Colombian Youth Plaintiffs Sue for Recognition of the Rights of Future Generations

Colombian Youth Plaintiffs Sue for Recognition of the Rights of Future Generations

By Jose Felix Pinto-Bazurco*

Photo Credit: Matt Zimmerman

On January 29, 2018, a group of 25 children and young adults sued the Colombian government, demanding the protection of their constitutional rights to health, food, water, and a healthy environment. The plaintiffs argue that climate change endangers these rights and that the government defendants violated plaintiffs’ rights through their acts of omission and breach of their duty to protect the Colombian Amazon. According to the plaintiffs, the resulting rate of deforestation in the Amazon has increased emissions of the greenhouse gases that cause climate change.

The plaintiffs brought a constitutional claim called a “tutela,” discussed in further detail below. They asked the court to grant relief by ordering a series of measures aimed at reducing deforestation, mitigating greenhouse gas emissions, and increasing adaptation to climate change. Specifically, the plaintiffs requested the court order the following measures:

  1. A Government Action Plan to Reduce Deforestation: Within the next six months, governmental authorities must present an action plan to reduce the rate of deforestation in the Amazon to zero by the year 2020. Preparation of the plan must ensure opportunities for the plaintiffs’ participation.
  2. An Intergenerational Agreement: Governmental authorities must develop, in conjunction with the plaintiffs, an “intergenerational agreement” on the measures that will be adopted to reduce deforestation, mitigate greenhouse gas emissions, and enhance adaptation to climate change in each one of the country’s vulnerable cities and municipalities.
  3. Updates to Municipal Land Management Plans: The municipalities of the Colombian Amazon must update their land management plans within a period of six months. Updated plans should include actions to reduce deforestation, enhance adaptation, and mitigate greenhouse gases.
  4. A Moratorium on the Drivers of Deforestation: The government must issue a moratorium for the main drivers of deforestation, which plaintiffs identify to be land grabbing, illicit crops, and illegal resource extraction, until the above-mentioned action plan is issued.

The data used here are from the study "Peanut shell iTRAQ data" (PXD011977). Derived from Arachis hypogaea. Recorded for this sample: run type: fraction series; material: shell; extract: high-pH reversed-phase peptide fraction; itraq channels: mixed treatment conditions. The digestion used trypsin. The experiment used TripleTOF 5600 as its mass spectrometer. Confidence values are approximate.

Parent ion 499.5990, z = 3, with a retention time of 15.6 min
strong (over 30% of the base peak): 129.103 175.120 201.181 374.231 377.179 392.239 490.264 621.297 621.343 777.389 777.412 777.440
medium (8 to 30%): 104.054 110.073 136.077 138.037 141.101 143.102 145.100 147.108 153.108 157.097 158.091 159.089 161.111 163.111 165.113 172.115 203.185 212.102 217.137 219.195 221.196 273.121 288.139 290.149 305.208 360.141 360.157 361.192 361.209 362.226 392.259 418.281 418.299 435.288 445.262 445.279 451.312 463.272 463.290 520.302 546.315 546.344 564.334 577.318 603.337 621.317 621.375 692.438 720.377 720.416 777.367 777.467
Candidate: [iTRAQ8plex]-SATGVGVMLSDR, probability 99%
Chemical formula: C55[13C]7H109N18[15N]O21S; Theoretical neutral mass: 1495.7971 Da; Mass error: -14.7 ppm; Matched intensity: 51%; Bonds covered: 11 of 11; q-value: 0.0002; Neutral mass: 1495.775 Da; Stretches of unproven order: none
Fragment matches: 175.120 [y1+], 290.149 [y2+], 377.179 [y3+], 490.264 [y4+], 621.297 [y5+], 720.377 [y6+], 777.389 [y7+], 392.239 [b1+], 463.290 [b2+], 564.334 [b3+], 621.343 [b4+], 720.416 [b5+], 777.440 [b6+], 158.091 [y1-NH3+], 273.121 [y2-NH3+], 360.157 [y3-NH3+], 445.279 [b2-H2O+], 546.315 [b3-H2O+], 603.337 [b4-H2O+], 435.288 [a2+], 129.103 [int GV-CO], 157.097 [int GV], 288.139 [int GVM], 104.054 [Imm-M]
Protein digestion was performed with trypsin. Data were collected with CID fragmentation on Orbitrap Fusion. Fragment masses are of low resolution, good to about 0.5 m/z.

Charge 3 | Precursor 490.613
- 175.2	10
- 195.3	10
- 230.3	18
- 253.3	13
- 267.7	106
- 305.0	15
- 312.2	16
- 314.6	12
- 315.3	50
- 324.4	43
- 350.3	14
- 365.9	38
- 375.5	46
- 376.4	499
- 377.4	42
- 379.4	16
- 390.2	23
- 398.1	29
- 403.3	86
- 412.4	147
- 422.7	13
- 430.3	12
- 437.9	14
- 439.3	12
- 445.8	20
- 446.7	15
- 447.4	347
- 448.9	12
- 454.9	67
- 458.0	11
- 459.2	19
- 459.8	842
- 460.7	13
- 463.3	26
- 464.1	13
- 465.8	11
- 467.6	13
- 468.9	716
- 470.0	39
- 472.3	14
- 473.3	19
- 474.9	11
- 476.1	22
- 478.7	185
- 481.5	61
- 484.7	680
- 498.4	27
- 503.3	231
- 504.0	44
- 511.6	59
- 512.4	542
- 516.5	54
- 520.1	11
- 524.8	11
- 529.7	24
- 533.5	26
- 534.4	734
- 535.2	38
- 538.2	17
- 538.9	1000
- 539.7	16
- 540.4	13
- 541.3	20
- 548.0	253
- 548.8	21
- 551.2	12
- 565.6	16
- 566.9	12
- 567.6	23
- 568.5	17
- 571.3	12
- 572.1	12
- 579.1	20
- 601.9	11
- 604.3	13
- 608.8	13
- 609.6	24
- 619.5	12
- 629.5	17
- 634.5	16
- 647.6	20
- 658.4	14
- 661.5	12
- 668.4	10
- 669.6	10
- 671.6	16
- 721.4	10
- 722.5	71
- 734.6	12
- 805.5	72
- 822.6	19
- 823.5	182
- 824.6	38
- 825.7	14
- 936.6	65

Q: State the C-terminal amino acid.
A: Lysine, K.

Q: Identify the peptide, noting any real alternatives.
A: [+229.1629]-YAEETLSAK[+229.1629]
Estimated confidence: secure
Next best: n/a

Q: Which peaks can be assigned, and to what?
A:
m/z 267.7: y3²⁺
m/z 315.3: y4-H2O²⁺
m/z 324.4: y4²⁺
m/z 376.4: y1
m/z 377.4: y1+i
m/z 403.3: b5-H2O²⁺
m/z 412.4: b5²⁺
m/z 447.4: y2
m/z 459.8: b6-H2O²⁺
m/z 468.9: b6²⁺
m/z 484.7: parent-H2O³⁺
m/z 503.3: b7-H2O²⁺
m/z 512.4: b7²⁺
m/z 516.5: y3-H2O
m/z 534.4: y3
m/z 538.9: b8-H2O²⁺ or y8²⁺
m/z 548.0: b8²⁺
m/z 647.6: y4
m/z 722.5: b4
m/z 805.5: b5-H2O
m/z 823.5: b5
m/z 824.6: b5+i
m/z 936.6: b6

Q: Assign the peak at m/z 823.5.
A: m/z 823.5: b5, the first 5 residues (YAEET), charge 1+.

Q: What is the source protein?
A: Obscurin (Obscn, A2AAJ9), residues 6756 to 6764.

5. Investigation into Illicit Drivers of Deforestation: The Attorney General’s Office must investigate the illicit activities that generate deforestation in the Colombian Amazon.
  6. National Parks Budget Review: The Special Administrative Unit for Natural Parks must review the budget for parks to verify that it has sufficient resources to police its parks.

Lower Court Denies Petition on Procedural Grounds

The lower court denied the petition on procedural grounds. The court said that the tutela was not the right mechanism to deliver the measures requested by the petition because a tutela is a special mechanism that is only admissible when there are no other resources or means of judicial remedy available. The court suggested that the most appropriate measure for the petition would be an “acción popular,” another remedy provided in the Colombian constitution to protect collective rights, such as the right to a healthy environment.

To understand the court’s decision, it is worth considering the high number of claims filed in Colombia through the tutela as well as the fact that a judge must issue a ruling within only 10 days of receiving a tutela petition. Such time constraints may prevent a judge from carefully reviewing the grounds of a complex lawsuit, especially if judges do not have specialized expertise in an issue like climate change. This may be one reason why the judges chose to deny the claim on procedural grounds rather than ruling on the merits.

Plaintiffs File Appeal to Advance Their Claim for a Right to a Healthy Environment